In this issue of PowerPoint* Tips I answer questions about shortcuts - making use of the function keys and
storytelling techniques to create more memorable presentations.
|Save Time by Using the Function Keys in PowerPoint
Knowing the function key shortcuts (commonly known as the [F1] through [F12] keys located at the top of your keyboard) can help save a tremendous amount of time, and they work in both PowerPoint 2003 & 2007. My personal favorites are [F4] and [F7].
[F1]: Displays either Microsoft PowerPoint Help or
the Office Assistant
[F2]: Changes the object selected from the text box to the text within the text box, and vice versa.
(Only works with text and text boxes.)
[F4]: Repeats the last action performed.
[F5]: Changes the current view to Slide Show mode.
[F6]: Moves the mouse insertion point to the next pane.
[F7]: Checks your presentation for spelling errors.
[F10]: Activates the menu bar. Use the left and right arrow keys to navigate to a menu item; press [Enter] to open an item's dropdown list; use the up and down arrow keys to navigate to an item on a dropdown list; and press [Enter] to activate a command.
[F12]: Launches the Save As dialog box.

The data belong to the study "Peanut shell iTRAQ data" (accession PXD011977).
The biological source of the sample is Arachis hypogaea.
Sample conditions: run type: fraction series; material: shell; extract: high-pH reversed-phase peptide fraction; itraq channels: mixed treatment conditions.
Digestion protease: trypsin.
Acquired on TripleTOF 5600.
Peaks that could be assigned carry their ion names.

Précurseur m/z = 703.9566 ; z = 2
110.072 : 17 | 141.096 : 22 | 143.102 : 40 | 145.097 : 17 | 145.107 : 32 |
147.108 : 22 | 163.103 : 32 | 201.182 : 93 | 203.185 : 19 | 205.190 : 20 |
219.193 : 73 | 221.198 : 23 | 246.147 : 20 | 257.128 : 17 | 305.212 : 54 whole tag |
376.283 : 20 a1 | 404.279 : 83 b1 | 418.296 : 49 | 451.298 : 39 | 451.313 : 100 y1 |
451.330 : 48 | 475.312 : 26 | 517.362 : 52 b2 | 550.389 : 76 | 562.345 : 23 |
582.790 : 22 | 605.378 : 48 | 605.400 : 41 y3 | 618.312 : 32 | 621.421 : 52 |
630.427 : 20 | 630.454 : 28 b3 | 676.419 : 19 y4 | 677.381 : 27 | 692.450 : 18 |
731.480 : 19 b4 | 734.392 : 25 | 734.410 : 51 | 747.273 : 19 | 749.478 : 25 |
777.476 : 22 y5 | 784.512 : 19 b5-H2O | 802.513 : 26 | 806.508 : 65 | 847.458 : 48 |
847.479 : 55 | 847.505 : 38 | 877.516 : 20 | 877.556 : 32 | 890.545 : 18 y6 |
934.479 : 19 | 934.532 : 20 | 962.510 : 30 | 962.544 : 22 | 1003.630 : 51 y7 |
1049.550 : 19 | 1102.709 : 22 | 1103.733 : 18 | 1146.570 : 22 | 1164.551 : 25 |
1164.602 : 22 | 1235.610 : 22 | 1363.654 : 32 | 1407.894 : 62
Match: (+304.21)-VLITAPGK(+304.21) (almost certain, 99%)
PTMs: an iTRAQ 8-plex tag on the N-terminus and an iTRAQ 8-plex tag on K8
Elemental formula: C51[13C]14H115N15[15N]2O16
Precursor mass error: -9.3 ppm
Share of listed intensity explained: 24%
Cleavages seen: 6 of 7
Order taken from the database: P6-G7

These shortcuts are a great substitute to browsing through the menus located on the toolbar.
How to Use Storytelling Techniques to Deliver a More Memorable Presentation
It can be argued that the most memorable presentations are those which engage both the heart and mind. This can be achieved by interspersing visual facts into a presentation. Below are some techniques which have helped several of my clients develop a story for their presentations. As you create the outline of your presentation, think of how the sections can be related to a story's blueprint. Below is an example of how a simple business presentation can be told as a story:
Beginning (Introduction & Situational Analysis):
Paint a picture of the current world to your audience.
Call to Adventure (Strategies):
Entice them to take this journey with you by presenting them with "what could be" instead of "what is".
Middle (Charts, facts, data):
Present contrasting content, alternating between "what is" and "what could be".
Call to Action (Your Ask/Conclusion): * Microsoft® Office PowerPoint®, Excel® and Word®
Articulate the finish line the audience needs to cross
in order to make this journey worthwhile.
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